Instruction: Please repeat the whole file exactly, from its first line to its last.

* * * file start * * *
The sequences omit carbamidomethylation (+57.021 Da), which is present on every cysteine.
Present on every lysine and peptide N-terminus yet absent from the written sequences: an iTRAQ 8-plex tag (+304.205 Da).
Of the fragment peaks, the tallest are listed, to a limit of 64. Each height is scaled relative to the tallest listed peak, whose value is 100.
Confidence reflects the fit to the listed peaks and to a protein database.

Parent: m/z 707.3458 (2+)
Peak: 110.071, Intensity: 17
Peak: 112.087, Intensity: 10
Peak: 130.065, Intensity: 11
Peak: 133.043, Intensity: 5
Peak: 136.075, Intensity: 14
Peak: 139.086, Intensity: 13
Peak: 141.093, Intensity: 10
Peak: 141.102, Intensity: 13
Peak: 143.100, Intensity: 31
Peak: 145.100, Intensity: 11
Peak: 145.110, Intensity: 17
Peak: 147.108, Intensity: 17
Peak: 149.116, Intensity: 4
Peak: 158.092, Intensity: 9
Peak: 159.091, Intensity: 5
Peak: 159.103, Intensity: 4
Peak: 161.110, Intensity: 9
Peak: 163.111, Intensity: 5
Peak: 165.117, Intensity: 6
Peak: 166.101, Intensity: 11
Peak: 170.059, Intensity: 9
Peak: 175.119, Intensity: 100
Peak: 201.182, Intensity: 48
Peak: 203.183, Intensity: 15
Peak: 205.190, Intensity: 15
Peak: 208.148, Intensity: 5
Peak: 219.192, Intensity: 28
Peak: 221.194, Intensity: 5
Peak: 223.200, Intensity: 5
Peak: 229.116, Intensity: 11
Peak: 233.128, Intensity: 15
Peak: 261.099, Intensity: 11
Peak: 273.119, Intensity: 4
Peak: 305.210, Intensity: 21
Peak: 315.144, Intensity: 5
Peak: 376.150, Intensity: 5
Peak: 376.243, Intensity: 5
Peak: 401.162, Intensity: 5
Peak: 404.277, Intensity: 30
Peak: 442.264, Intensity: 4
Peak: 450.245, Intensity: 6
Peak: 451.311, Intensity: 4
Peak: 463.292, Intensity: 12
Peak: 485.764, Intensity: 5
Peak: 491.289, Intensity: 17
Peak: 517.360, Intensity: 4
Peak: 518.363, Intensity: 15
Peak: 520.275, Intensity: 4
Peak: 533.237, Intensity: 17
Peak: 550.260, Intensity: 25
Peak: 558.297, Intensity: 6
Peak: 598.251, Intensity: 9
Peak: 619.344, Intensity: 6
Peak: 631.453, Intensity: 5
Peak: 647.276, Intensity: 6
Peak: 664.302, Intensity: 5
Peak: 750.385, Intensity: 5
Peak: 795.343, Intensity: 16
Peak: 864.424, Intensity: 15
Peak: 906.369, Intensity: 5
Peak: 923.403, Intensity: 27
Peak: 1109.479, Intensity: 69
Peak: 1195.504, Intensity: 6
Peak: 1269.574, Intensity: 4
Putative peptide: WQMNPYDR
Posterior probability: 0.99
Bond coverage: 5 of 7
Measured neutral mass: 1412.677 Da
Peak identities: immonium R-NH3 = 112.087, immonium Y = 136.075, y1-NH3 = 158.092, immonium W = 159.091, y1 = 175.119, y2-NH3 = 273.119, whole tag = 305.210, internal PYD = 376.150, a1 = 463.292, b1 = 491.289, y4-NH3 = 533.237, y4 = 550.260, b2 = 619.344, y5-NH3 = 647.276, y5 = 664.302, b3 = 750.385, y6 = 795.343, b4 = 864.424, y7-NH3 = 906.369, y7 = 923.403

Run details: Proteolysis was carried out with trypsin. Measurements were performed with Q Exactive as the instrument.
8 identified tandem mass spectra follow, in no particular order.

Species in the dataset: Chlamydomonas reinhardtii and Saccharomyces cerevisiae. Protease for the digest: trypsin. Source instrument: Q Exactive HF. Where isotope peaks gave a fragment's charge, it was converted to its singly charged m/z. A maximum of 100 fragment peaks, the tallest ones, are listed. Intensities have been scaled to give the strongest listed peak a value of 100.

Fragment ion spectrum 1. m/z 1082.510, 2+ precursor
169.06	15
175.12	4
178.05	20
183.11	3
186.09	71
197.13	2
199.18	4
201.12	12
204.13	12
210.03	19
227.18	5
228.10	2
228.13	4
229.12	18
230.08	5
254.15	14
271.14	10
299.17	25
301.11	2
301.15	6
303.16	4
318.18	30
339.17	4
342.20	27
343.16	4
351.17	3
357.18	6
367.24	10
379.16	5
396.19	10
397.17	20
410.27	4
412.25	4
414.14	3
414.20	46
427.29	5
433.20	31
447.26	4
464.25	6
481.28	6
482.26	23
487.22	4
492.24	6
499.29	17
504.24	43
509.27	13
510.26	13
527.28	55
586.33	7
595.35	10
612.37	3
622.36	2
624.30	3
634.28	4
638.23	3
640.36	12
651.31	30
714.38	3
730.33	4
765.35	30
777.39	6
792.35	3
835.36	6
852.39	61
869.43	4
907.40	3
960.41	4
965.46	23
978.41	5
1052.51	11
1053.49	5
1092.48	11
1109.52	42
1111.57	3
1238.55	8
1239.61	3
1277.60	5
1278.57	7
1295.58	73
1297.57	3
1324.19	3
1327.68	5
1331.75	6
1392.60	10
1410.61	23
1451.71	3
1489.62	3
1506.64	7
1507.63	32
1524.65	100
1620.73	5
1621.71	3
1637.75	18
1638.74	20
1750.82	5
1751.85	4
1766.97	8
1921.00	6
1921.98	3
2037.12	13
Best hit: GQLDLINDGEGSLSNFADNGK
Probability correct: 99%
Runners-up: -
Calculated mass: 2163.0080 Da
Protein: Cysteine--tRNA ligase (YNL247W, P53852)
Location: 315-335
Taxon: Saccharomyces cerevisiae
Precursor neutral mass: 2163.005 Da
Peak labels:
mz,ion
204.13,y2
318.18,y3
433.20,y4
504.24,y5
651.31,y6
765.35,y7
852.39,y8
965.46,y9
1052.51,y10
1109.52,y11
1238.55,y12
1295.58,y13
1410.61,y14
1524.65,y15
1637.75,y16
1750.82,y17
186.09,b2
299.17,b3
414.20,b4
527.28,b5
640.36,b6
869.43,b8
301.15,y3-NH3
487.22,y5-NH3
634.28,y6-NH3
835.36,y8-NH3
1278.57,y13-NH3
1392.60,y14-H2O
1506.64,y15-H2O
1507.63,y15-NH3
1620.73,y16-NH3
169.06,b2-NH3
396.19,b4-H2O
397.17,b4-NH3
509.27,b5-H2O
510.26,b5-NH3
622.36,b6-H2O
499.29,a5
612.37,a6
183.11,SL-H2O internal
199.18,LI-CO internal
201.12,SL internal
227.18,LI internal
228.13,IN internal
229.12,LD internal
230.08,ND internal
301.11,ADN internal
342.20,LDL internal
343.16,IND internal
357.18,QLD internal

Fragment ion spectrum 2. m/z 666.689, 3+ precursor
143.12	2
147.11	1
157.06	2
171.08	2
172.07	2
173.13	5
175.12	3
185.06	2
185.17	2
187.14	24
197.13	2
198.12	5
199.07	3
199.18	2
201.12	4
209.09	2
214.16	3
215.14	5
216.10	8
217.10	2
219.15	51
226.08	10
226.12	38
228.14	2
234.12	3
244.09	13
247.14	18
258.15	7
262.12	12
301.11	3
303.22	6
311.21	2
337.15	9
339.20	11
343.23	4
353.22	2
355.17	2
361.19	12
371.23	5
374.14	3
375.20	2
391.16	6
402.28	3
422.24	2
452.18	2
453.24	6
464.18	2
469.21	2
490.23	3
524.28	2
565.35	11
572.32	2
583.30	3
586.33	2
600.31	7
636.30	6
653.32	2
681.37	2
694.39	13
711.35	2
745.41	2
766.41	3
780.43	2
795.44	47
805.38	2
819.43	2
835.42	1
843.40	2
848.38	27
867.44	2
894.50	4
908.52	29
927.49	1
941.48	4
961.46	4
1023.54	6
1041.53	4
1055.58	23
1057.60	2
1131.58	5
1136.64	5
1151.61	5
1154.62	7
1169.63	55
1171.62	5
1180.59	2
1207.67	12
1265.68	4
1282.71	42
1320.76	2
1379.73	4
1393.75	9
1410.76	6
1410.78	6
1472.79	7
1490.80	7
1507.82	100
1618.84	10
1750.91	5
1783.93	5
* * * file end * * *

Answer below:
The sequences omit carbamidomethylation (+57.021 Da), which is present on every cysteine.
Present on every lysine and peptide N-terminus yet absent from the written sequences: an iTRAQ 8-plex tag (+304.205 Da).
Of the fragment peaks, the tallest are listed, to a limit of 64. Each height is scaled relative to the tallest listed peak, whose value is 100.
Confidence reflects the fit to the listed peaks and to a protein database.

Parent: m/z 707.3458 (2+)
Peak: 110.071, Intensity: 17
Peak: 112.087, Intensity: 10
Peak: 130.065, Intensity: 11
Peak: 133.043, Intensity: 5
Peak: 136.075, Intensity: 14
Peak: 139.086, Intensity: 13
Peak: 141.093, Intensity: 10
Peak: 141.102, Intensity: 13
Peak: 143.100, Intensity: 31
Peak: 145.100, Intensity: 11
Peak: 145.110, Intensity: 17
Peak: 147.108, Intensity: 17
Peak: 149.116, Intensity: 4
Peak: 158.092, Intensity: 9
Peak: 159.091, Intensity: 5
Peak: 159.103, Intensity: 4
Peak: 161.110, Intensity: 9
Peak: 163.111, Intensity: 5
Peak: 165.117, Intensity: 6
Peak: 166.101, Intensity: 11
Peak: 170.059, Intensity: 9
Peak: 175.119, Intensity: 100
Peak: 201.182, Intensity: 48
Peak: 203.183, Intensity: 15
Peak: 205.190, Intensity: 15
Peak: 208.148, Intensity: 5
Peak: 219.192, Intensity: 28
Peak: 221.194, Intensity: 5
Peak: 223.200, Intensity: 5
Peak: 229.116, Intensity: 11
Peak: 233.128, Intensity: 15
Peak: 261.099, Intensity: 11
Peak: 273.119, Intensity: 4
Peak: 305.210, Intensity: 21
Peak: 315.144, Intensity: 5
Peak: 376.150, Intensity: 5
Peak: 376.243, Intensity: 5
Peak: 401.162, Intensity: 5
Peak: 404.277, Intensity: 30
Peak: 442.264, Intensity: 4
Peak: 450.245, Intensity: 6
Peak: 451.311, Intensity: 4
Peak: 463.292, Intensity: 12
Peak: 485.764, Intensity: 5
Peak: 491.289, Intensity: 17
Peak: 517.360, Intensity: 4
Peak: 518.363, Intensity: 15
Peak: 520.275, Intensity: 4
Peak: 533.237, Intensity: 17
Peak: 550.260, Intensity: 25
Peak: 558.297, Intensity: 6
Peak: 598.251, Intensity: 9
Peak: 619.344, Intensity: 6
Peak: 631.453, Intensity: 5
Peak: 647.276, Intensity: 6
Peak: 664.302, Intensity: 5
Peak: 750.385, Intensity: 5
Peak: 795.343, Intensity: 16
Peak: 864.424, Intensity: 15
Peak: 906.369, Intensity: 5
Peak: 923.403, Intensity: 27
Peak: 1109.479, Intensity: 69
Peak: 1195.504, Intensity: 6
Peak: 1269.574, Intensity: 4
Putative peptide: WQMNPYDR
Posterior probability: 0.99
Bond coverage: 5 of 7
Measured neutral mass: 1412.677 Da
Peak identities: immonium R-NH3 = 112.087, immonium Y = 136.075, y1-NH3 = 158.092, immonium W = 159.091, y1 = 175.119, y2-NH3 = 273.119, whole tag = 305.210, internal PYD = 376.150, a1 = 463.292, b1 = 491.289, y4-NH3 = 533.237, y4 = 550.260, b2 = 619.344, y5-NH3 = 647.276, y5 = 664.302, b3 = 750.385, y6 = 795.343, b4 = 864.424, y7-NH3 = 906.369, y7 = 923.403

Run details: Proteolysis was carried out with trypsin. Measurements were performed with Q Exactive as the instrument.
8 identified tandem mass spectra follow, in no particular order.

Species in the dataset: Chlamydomonas reinhardtii and Saccharomyces cerevisiae. Protease for the digest: trypsin. Source instrument: Q Exactive HF. Where isotope peaks gave a fragment's charge, it was converted to its singly charged m/z. A maximum of 100 fragment peaks, the tallest ones, are listed. Intensities have been scaled to give the strongest listed peak a value of 100.

Fragment ion spectrum 1. m/z 1082.510, 2+ precursor
169.06	15
175.12	4
178.05	20
183.11	3
186.09	71
197.13	2
199.18	4
201.12	12
204.13	12
210.03	19
227.18	5
228.10	2
228.13	4
229.12	18
230.08	5
254.15	14
271.14	10
299.17	25
301.11	2
301.15	6
303.16	4
318.18	30
339.17	4
342.20	27
343.16	4
351.17	3
357.18	6
367.24	10
379.16	5
396.19	10
397.17	20
410.27	4
412.25	4
414.14	3
414.20	46
427.29	5
433.20	31
447.26	4
464.25	6
481.28	6
482.26	23
487.22	4
492.24	6
499.29	17
504.24	43
509.27	13
510.26	13
527.28	55
586.33	7
595.35	10
612.37	3
622.36	2
624.30	3
634.28	4
638.23	3
640.36	12
651.31	30
714.38	3
730.33	4
765.35	30
777.39	6
792.35	3
835.36	6
852.39	61
869.43	4
907.40	3
960.41	4
965.46	23
978.41	5
1052.51	11
1053.49	5
1092.48	11
1109.52	42
1111.57	3
1238.55	8
1239.61	3
1277.60	5
1278.57	7
1295.58	73
1297.57	3
1324.19	3
1327.68	5
1331.75	6
1392.60	10
1410.61	23
1451.71	3
1489.62	3
1506.64	7
1507.63	32
1524.65	100
1620.73	5
1621.71	3
1637.75	18
1638.74	20
1750.82	5
1751.85	4
1766.97	8
1921.00	6
1921.98	3
2037.12	13
Best hit: GQLDLINDGEGSLSNFADNGK
Probability correct: 99%
Runners-up: -
Calculated mass: 2163.0080 Da
Protein: Cysteine--tRNA ligase (YNL247W, P53852)
Location: 315-335
Taxon: Saccharomyces cerevisiae
Precursor neutral mass: 2163.005 Da
Peak labels:
mz,ion
204.13,y2
318.18,y3
433.20,y4
504.24,y5
651.31,y6
765.35,y7
852.39,y8
965.46,y9
1052.51,y10
1109.52,y11
1238.55,y12
1295.58,y13
1410.61,y14
1524.65,y15
1637.75,y16
1750.82,y17
186.09,b2
299.17,b3
414.20,b4
527.28,b5
640.36,b6
869.43,b8
301.15,y3-NH3
487.22,y5-NH3
634.28,y6-NH3
835.36,y8-NH3
1278.57,y13-NH3
1392.60,y14-H2O
1506.64,y15-H2O
1507.63,y15-NH3
1620.73,y16-NH3
169.06,b2-NH3
396.19,b4-H2O
397.17,b4-NH3
509.27,b5-H2O
510.26,b5-NH3
622.36,b6-H2O
499.29,a5
612.37,a6
183.11,SL-H2O internal
199.18,LI-CO internal
201.12,SL internal
227.18,LI internal
228.13,IN internal
229.12,LD internal
230.08,ND internal
301.11,ADN internal
342.20,LDL internal
343.16,IND internal
357.18,QLD internal

Fragment ion spectrum 2. m/z 666.689, 3+ precursor
143.12	2
147.11	1
157.06	2
171.08	2
172.07	2
173.13	5
175.12	3
185.06	2
185.17	2
187.14	24
197.13	2
198.12	5
199.07	3
199.18	2
201.12	4
209.09	2
214.16	3
215.14	5
216.10	8
217.10	2
219.15	51
226.08	10
226.12	38
228.14	2
234.12	3
244.09	13
247.14	18
258.15	7
262.12	12
301.11	3
303.22	6
311.21	2
337.15	9
339.20	11
343.23	4
353.22	2
355.17	2
361.19	12
371.23	5
374.14	3
375.20	2
391.16	6
402.28	3
422.24	2
452.18	2
453.24	6
464.18	2
469.21	2
490.23	3
524.28	2
565.35	11
572.32	2
583.30	3
586.33	2
600.31	7
636.30	6
653.32	2
681.37	2
694.39	13
711.35	2
745.41	2
766.41	3
780.43	2
795.44	47
805.38	2
819.43	2
835.42	1
843.40	2
848.38	27
867.44	2
894.50	4
908.52	29
927.49	1
941.48	4
961.46	4
1023.54	6
1041.53	4
1055.58	23
1057.60	2
1131.58	5
1136.64	5
1151.61	5
1154.62	7
1169.63	55
1171.62	5
1180.59	2
1207.67	12
1265.68	4
1282.71	42
1320.76	2
1379.73	4
1393.75	9
1410.76	6
1410.78	6
1472.79	7
1490.80	7
1507.82	100
1618.84	10
1750.91	5
1783.93	5